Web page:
Anti-HPV jab will be given to teenage boys… but only if they identify as girls so that ‘they fit in with their peers’
- For past decade girls have been vaccinated against HPV infection on the NHS
- Now the lifesaving cancer vaccine will be offered to boys who identify as girls
- Vaccine protects against human papillomavirus which causes various cancers
The NHS will give a lifesaving cancer vaccine to teenage boys – but only if they ‘identify’ as girls, The Mail on Sunday can reveal.
New official advice makes clear that transgender girls – that is, those born male – will be offered the Gardasil jab so they fit in with ‘their peers’.
However, boys will continue to be denied the vaccine, which protects against the human papillomavirus (HPV), which causes cervical cancer among other forms of the disease.
New official advice makes clear that transgender girls – that is, those born male – will be offered the Gardasil jab so they fit in with ‘their peers’
Currently, all girls are offered the jab free on the NHS between the ages of 12 and 18.
Last night, the move to extend the vaccination programme to transgender boys was criticised as ‘completely wrong’ and an example of ‘medical discrimination’.
Stephanie Davies-Arai, of parents’ group Transgender Trend, which is concerned about the rising number of children being diagnosed as transgender, said: ‘It is wrong that one set of males should have it, while others can’t. It’s a form of discrimination against boys who identify as boys.’
The Public Health England document states its HPV policy is being ‘amended to include immunisation of transgender boys and transgender girls’.
It explains that ‘transgender boys’ – those born female – ‘should be offered the vaccination to mitigate their risk of cervical cancer’.
By contrast, it gives a social rather than a medical reason for offering it to transgender girls – those born male – simply stating: ‘Transgender girls may be offered vaccination with their peers.’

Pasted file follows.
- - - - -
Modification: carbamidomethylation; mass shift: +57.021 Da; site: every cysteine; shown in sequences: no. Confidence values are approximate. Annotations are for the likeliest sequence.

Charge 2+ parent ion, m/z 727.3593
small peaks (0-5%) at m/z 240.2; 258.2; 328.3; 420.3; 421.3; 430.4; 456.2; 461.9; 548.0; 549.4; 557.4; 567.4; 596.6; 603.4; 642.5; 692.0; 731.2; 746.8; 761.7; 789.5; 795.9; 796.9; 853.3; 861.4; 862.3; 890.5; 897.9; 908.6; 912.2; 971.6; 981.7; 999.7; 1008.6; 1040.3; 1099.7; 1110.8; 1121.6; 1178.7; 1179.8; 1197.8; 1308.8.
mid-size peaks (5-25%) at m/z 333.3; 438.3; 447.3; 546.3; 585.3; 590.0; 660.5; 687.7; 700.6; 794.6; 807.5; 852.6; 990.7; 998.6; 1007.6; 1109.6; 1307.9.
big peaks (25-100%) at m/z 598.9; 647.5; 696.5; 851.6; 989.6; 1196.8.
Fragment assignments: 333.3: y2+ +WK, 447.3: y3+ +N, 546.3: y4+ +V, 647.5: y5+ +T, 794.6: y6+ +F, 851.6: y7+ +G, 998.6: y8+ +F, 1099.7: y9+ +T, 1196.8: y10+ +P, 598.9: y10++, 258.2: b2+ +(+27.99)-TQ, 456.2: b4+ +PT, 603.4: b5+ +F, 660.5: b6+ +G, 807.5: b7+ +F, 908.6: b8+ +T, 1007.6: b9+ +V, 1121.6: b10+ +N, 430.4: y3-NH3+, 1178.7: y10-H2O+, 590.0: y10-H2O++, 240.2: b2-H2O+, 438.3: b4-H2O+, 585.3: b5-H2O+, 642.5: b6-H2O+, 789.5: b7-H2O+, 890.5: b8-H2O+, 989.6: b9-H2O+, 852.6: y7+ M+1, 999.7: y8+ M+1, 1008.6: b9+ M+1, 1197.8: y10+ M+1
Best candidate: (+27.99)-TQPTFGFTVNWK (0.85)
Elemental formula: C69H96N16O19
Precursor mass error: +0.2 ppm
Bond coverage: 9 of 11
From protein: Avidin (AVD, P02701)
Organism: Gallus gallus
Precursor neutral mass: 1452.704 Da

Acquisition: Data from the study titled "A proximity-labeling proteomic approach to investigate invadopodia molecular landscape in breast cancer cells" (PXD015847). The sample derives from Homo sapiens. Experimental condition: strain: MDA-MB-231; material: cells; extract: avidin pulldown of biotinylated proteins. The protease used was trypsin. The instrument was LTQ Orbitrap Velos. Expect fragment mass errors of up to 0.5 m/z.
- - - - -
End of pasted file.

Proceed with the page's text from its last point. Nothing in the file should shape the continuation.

For the past decade, girls but not boys have been vaccinated against HPV infection on the NHS.
This is because historically more females have suffered from HPV-related cancers than males, as it causes the majority of cervical cancers.
About 1,500 women die annually in Britain from HPV-related cancers, including around 1,000 from cervical cancer.
The virus is spread by sex, intimate contact and kissing. Yet HPV kills some 650 men a year, mainly due to oral cancers.
While cervical cancer deaths are slowly declining, the number of HPV-related cancers in men is rising fast.
The Joint Committee on Vaccination and Immunisation has argued inoculating boys would not be cost-effective, as most would be protected anyway as a by-product of female vaccination. On Wednesday, the JCVI will discuss the matter again.
The Mail on Sunday has been campaigning to end the vaccine apartheid.
Last week, we revealed how the Throat Cancer Foundation has launched legal action against Jeremy Hunt to force the Health Secretary to end the policy of giving jabs to girls only.
Public Health England declined to explain why it was extending the jab to boys who identified as girls, but not to others.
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